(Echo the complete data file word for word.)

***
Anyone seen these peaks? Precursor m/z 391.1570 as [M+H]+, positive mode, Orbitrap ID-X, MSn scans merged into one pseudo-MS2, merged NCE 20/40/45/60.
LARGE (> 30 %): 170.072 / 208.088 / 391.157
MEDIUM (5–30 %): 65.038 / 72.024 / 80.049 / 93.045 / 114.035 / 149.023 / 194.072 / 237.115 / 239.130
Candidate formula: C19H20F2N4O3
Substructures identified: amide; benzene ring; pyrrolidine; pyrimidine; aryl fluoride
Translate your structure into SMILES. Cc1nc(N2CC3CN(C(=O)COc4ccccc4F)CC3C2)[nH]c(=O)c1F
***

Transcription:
Anyone seen these peaks? Precursor m/z 391.1570 as [M+H]+, positive mode, Orbitrap ID-X, MSn scans merged into one pseudo-MS2, merged NCE 20/40/45/60.
LARGE (> 30 %): 170.072 / 208.088 / 391.157
MEDIUM (5–30 %): 65.038 / 72.024 / 80.049 / 93.045 / 114.035 / 149.023 / 194.072 / 237.115 / 239.130
Candidate formula: C19H20F2N4O3
Substructures identified: amide; benzene ring; pyrrolidine; pyrimidine; aryl fluoride
Translate your structure into SMILES. Cc1nc(N2CC3CN(C(=O)COc4ccccc4F)CC3C2)[nH]c(=O)c1F